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Episode 160: The Original Refugees


On October 22, 1685, King Louis XIV of France revoked the Edict of Nantes, the decree promulgated by his grandfather Henri IV which provided French Protestants with a degree of limited toleration. The choices facing those approximately 700,000 French Protestants were stark: they could renounce their beliefes and convert to Catholicism; resist, which could lead to imprisonment or death; or leave France, which was itself an illegal act. Ultimately some 150,000 made new homes across Europe, from Switzerland to Berlin, and from Rotterdam to Ireland. Others went even farther abroad, to Virginia, Carolinas, the West Indies, even as far as the Cape of Good Hope.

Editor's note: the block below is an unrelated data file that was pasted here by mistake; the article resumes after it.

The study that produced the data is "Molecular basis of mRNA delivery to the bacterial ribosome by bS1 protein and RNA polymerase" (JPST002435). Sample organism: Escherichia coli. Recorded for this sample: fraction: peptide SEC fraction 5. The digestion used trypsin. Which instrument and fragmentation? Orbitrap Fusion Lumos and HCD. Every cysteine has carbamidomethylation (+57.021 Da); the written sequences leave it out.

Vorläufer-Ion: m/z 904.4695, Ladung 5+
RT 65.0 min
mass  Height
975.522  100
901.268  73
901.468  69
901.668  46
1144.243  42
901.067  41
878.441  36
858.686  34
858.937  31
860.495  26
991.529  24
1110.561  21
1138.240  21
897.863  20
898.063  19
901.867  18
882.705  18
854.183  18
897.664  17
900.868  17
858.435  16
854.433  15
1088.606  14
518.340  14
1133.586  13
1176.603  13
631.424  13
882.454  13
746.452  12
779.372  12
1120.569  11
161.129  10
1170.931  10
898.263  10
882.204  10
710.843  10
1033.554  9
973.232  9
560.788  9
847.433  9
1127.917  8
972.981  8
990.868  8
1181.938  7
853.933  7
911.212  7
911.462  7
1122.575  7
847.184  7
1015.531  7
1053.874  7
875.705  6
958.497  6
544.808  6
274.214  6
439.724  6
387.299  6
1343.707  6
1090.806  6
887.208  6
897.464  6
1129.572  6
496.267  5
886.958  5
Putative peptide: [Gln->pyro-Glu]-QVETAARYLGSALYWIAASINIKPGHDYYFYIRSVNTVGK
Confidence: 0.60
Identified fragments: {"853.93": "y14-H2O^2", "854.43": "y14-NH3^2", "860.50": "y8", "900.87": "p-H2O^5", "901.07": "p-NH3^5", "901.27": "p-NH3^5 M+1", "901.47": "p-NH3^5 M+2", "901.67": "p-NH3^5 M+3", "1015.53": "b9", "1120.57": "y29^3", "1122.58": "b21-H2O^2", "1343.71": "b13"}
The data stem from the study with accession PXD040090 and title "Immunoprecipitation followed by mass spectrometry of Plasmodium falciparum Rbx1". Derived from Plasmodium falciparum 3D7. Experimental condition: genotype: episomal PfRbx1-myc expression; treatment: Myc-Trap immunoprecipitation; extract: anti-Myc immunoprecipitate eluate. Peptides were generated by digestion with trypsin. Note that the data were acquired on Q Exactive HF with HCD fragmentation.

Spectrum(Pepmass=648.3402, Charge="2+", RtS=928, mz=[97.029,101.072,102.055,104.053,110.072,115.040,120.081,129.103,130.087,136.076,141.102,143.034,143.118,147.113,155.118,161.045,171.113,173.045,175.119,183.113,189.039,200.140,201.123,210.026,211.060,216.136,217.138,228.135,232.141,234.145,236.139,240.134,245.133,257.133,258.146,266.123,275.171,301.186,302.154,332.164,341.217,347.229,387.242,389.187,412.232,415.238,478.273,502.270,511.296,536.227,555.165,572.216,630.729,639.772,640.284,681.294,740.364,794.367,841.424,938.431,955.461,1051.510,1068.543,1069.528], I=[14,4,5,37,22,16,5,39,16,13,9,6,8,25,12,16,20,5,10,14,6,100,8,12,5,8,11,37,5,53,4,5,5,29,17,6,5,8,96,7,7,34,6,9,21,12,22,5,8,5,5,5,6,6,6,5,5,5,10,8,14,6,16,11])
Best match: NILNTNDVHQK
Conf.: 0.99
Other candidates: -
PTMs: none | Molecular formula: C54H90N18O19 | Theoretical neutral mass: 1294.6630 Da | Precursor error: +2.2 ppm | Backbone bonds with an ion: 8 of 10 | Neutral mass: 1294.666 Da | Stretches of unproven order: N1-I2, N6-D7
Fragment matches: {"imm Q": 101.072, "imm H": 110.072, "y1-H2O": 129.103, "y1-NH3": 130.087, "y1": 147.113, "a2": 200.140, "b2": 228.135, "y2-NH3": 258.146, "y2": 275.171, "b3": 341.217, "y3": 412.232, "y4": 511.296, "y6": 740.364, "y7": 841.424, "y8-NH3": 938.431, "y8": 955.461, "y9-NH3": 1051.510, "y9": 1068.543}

With me to discuss the Huguenot diaspora, and it changed the society, culture, and politics of the Atlantic World is Owen Stanwood. He’s Associate Professor of History at Boston College, and author of The Global Refuge: Huguenots in an Age of Empire.


For Further Investigation

Oxford, Massachusetts: The Huguenot Fort and the Oxford Colony

New Rochelle, New York

Manakin Town, Virginia

Purrysburg, South Carolina

Owen Stanwood, The Empire Reformed: English American in the Age of the Glorious Revolution